Lean In To Money: 6 Ways Women Can Have More Control Over Their Financial Lives

photo-1455654814529-9f364134bf94In her book, Lean In, Sheryl Sandberg states, “We hold ourselves back in ways both big and small, by lacking self-confidence, by not raising our hands, and by pulling back when we should be leaning in.”

Unfortunately this isn’t unique to women’s professional lives. It can be true in women’s financial lives as well.

A study by Merrill Lynch found that, 55% of women they surveyed believe they “know less than the average investor about financial markets and investing in general”. This compares to about 27% of men who were asked the same question.

Most of my financial planning clients are married couples in which both individuals make financial decisions together. However, there are also a percentage of families that I work with in which women are not actively engaged in their finances.

Other research supports this. A study conducted by Blackrock, a major investment company managing over $1 trillion, found that among women between aged 55-64 only 46% had any interest in investing.

While that doesn’t describe all women, I find it to be a very interesting parallel to many of the things Sheryl Sandberg talks about in her book.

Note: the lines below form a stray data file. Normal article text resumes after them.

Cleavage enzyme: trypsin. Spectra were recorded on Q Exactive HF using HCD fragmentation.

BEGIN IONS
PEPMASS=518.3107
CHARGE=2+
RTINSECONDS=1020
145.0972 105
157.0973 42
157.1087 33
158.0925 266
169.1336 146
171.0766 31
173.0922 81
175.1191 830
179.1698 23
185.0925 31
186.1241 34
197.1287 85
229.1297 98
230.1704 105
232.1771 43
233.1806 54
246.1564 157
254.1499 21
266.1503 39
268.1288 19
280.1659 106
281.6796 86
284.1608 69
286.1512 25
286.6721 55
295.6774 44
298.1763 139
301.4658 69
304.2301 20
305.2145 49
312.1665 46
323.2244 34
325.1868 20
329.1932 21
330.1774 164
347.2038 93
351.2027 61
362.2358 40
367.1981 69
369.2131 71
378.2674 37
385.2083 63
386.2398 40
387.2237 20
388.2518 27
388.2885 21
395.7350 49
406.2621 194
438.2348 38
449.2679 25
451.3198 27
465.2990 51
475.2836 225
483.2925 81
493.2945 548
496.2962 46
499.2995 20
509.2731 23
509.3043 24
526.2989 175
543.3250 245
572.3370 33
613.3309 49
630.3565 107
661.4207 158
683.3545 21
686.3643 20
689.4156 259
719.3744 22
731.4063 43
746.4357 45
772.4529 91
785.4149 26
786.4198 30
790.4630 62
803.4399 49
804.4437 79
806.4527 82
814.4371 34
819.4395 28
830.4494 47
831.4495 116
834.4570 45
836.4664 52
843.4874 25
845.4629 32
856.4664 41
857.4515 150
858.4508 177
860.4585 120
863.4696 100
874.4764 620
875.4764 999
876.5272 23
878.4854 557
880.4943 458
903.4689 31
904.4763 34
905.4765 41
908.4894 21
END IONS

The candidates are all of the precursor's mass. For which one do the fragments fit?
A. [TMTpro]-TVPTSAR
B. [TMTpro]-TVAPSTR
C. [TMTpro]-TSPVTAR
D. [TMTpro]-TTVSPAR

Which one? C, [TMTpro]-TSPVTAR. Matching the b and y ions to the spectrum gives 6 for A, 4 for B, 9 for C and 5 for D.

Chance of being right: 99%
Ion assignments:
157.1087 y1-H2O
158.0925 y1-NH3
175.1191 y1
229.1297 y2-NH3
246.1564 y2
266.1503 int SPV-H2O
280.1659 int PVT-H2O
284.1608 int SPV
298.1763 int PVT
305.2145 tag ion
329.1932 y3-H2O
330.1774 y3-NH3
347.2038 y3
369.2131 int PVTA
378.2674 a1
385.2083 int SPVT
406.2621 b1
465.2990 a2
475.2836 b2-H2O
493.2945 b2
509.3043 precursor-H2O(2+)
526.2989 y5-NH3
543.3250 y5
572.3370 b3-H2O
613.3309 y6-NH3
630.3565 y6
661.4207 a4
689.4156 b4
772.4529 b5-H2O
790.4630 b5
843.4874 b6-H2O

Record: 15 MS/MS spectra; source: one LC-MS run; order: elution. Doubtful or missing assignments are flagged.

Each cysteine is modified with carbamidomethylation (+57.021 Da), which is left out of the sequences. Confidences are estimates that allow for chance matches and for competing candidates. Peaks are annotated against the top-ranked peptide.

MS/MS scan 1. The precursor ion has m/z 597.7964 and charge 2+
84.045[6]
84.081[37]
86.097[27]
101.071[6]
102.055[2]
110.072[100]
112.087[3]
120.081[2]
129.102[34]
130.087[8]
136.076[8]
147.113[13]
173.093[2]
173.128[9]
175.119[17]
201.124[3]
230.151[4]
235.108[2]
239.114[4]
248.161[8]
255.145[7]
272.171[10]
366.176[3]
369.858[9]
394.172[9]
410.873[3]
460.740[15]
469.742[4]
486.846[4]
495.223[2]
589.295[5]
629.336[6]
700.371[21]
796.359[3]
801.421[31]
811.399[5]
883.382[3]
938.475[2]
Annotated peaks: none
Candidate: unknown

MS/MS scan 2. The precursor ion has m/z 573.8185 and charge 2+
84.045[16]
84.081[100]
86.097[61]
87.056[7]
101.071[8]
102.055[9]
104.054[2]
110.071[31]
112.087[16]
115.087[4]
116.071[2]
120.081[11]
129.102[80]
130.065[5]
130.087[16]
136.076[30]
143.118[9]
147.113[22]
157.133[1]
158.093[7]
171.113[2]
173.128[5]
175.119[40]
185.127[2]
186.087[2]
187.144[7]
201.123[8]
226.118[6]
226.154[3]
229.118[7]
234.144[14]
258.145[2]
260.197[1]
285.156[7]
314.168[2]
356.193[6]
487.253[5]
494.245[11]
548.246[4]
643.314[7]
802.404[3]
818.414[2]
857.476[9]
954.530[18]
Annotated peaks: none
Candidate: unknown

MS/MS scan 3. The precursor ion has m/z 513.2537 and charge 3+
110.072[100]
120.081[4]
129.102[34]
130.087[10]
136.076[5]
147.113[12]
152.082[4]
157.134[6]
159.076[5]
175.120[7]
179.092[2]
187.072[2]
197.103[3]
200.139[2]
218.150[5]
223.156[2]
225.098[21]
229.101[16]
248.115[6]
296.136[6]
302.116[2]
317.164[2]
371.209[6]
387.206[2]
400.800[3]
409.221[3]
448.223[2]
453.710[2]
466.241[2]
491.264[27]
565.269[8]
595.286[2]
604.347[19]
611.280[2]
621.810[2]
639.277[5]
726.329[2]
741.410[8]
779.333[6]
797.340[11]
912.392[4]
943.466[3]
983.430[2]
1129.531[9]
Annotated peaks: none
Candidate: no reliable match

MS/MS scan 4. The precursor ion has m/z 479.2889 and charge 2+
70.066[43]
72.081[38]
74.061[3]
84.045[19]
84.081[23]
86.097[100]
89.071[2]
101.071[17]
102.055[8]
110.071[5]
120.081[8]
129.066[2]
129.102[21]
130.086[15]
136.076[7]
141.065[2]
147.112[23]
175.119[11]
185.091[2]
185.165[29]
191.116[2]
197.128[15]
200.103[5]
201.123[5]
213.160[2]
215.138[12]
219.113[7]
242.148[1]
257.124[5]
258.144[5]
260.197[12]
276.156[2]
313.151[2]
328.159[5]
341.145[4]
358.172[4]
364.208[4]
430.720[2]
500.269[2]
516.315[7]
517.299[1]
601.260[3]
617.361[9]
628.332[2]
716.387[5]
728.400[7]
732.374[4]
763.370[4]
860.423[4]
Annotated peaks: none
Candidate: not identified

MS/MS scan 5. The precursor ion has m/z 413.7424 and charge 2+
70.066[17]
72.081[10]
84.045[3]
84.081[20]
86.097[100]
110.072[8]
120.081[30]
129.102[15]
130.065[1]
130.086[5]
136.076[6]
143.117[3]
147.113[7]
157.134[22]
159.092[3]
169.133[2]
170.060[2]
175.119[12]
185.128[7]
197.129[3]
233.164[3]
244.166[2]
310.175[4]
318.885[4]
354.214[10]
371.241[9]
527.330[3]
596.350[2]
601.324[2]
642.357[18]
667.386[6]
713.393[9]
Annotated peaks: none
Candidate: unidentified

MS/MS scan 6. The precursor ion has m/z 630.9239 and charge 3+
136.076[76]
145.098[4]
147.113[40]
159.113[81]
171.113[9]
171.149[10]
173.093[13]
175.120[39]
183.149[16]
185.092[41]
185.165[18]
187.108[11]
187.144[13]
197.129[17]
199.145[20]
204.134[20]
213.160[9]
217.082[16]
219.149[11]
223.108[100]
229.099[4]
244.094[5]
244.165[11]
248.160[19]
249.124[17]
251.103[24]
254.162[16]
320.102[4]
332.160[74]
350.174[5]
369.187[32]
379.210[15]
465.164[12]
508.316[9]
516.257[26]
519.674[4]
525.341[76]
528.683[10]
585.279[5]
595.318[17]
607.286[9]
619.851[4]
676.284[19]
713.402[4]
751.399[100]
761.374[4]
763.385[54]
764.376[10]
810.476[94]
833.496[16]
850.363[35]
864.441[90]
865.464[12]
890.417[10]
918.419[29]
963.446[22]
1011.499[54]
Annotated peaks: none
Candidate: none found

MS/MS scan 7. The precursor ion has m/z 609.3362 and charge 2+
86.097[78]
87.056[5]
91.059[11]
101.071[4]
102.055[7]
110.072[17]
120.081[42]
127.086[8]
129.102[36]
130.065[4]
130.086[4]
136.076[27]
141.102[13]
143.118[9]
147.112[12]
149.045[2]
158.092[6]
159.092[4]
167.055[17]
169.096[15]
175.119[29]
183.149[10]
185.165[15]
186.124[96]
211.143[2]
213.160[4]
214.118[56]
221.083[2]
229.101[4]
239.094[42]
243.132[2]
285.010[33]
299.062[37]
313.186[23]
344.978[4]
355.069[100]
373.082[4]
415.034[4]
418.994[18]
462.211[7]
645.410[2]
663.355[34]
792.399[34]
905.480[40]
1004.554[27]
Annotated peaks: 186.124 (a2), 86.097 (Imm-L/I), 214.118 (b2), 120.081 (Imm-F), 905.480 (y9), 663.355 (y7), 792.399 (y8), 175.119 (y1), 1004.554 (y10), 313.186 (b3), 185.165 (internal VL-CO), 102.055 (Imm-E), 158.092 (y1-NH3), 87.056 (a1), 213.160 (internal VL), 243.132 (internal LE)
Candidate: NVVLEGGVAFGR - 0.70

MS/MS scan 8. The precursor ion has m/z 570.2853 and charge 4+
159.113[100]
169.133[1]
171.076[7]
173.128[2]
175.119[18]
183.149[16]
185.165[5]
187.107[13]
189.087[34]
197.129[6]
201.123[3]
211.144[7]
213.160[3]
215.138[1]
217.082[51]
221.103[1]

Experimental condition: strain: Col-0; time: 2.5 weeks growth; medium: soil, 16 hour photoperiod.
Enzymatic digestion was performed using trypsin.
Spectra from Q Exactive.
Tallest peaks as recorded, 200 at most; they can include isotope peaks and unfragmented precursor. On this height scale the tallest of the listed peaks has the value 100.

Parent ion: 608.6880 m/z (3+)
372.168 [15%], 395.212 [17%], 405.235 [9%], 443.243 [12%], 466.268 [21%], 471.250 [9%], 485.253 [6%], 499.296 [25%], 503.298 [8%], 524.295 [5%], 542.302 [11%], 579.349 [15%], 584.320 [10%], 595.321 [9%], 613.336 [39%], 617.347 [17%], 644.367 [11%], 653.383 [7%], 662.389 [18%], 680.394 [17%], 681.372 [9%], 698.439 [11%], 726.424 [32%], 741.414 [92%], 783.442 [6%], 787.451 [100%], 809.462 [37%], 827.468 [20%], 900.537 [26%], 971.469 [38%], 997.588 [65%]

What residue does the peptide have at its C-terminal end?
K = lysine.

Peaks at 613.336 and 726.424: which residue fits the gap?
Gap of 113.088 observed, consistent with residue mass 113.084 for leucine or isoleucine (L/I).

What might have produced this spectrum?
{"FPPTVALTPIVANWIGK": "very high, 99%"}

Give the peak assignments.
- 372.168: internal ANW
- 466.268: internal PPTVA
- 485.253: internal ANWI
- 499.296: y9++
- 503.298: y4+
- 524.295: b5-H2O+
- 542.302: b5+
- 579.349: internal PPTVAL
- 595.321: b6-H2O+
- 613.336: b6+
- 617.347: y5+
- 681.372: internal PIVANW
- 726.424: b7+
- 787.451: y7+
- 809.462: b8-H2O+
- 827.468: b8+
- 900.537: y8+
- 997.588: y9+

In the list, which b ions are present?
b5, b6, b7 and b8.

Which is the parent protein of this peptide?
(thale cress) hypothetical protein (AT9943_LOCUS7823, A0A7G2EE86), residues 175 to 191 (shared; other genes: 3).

Following are 7 ways in which women can take control over their financial lives.

Get Engaged. I am not talking about getting engaged to a man, but getting more engaged with your personal finances.

While women often manage the family’s day-to-day finances, in other words, they write the checks and pay the bills, they sometimes are not as involved in the family’s long-term financial decision making as they should be.

One of the biggest mistakes I see some married women make is that they often assume their husband is “taking care of it all”.

Recently I met with a married client couple of mine. Their names were Sara and Tim. (By the way, none of the names I use are ever real.)

When I would look Sara in the eye and ask her a direct, financial question like “How do you feel about investing in the stock market? Or how do you feel about the amount of life insurance you own? She would look at her husband, then look at me, shake her head, and say, “Whatever he says. I don’t know. He takes care of all that.”

Obviously not all women defer financial decision making to their husbands in this way, but a surprising percentage of women do. A PEW Research Center study found that one in four women say their “partners are responsible for managing the family finances”.

Sharing of responsibilities is a natural part of married life. And financial planning and investments is definitely not everyone’s “thing”. My experience suggests that plenty of men are not engaged as well.

Regardless of your gender, taking control of your financial life starts with being engaged in the process.